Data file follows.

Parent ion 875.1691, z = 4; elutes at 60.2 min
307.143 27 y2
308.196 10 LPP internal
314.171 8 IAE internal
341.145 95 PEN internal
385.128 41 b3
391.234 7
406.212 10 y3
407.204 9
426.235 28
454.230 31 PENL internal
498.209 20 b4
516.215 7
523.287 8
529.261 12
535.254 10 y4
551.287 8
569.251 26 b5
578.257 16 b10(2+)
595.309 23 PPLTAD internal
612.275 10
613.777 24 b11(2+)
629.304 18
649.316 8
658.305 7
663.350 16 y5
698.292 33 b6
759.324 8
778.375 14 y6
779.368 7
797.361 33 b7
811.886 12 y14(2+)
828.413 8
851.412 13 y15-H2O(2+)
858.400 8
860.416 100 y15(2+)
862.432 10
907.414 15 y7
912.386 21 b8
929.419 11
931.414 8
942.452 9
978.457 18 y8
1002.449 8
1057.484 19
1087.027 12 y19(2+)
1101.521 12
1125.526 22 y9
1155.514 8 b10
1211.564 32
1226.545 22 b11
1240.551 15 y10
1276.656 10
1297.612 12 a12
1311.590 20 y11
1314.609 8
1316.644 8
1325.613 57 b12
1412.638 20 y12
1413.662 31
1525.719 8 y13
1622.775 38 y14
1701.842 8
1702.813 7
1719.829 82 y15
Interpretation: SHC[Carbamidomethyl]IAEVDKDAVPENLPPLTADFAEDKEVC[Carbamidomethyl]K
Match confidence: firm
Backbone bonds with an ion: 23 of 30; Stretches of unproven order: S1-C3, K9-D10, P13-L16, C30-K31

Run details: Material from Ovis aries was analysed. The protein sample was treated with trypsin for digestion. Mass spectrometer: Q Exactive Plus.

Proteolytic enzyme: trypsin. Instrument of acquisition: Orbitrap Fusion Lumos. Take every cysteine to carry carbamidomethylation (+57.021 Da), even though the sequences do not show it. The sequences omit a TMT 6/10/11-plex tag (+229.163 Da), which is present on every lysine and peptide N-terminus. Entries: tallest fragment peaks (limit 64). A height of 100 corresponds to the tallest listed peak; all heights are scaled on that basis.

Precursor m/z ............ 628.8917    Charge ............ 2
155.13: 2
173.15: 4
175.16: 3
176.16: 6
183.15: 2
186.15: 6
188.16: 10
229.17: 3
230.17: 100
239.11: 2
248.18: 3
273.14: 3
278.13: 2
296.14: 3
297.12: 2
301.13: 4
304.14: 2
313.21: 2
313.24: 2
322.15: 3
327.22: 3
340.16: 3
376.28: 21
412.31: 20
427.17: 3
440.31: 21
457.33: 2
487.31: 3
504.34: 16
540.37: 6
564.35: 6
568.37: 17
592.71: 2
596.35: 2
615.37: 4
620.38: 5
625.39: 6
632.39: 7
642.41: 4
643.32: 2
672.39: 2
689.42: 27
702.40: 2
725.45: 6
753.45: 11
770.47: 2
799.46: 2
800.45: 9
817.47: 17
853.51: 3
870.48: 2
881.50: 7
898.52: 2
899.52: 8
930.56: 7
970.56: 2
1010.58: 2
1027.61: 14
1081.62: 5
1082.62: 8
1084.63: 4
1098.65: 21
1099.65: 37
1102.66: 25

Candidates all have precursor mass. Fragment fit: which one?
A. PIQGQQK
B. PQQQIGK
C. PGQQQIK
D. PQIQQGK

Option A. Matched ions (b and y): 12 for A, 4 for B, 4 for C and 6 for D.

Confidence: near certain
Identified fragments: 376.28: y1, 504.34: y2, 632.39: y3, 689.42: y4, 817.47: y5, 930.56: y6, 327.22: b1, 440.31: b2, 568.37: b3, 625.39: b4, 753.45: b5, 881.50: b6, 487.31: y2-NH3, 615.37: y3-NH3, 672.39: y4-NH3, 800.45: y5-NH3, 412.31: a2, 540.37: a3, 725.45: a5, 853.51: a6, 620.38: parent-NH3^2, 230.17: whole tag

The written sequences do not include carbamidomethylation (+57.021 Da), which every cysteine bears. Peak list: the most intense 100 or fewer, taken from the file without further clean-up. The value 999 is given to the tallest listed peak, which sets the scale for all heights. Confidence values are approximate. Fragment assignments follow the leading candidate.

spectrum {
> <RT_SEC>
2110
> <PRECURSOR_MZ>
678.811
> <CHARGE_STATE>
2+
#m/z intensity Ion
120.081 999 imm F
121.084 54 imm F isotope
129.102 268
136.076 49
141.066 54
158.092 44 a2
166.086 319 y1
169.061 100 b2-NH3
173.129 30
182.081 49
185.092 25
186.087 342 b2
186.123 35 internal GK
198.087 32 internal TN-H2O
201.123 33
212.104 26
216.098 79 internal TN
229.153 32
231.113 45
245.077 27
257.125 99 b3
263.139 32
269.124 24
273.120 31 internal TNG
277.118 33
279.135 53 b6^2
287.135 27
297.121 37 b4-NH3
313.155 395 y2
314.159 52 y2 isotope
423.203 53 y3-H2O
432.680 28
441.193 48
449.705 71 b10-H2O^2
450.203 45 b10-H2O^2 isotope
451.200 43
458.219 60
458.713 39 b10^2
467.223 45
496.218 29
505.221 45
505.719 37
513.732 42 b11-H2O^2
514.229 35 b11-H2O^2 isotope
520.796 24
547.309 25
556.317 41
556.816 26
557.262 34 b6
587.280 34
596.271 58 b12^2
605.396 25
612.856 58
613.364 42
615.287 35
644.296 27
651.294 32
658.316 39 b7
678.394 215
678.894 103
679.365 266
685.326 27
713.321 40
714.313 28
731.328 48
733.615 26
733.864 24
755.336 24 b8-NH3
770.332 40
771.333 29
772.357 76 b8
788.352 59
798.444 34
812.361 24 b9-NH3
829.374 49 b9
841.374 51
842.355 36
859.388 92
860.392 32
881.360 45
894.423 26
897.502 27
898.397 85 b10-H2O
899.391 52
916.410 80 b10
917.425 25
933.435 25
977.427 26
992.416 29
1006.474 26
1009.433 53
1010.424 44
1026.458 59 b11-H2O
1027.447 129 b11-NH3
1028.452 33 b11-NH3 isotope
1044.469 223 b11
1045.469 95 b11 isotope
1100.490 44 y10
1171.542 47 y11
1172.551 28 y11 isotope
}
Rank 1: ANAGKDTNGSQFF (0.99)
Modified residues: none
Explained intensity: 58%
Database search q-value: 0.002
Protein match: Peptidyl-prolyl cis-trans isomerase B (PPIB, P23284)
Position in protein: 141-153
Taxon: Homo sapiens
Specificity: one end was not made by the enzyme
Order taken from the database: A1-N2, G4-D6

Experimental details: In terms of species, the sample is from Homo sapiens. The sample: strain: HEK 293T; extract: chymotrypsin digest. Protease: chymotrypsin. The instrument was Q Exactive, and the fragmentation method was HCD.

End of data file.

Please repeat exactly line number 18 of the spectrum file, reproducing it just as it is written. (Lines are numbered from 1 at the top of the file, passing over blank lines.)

569.251 26 b5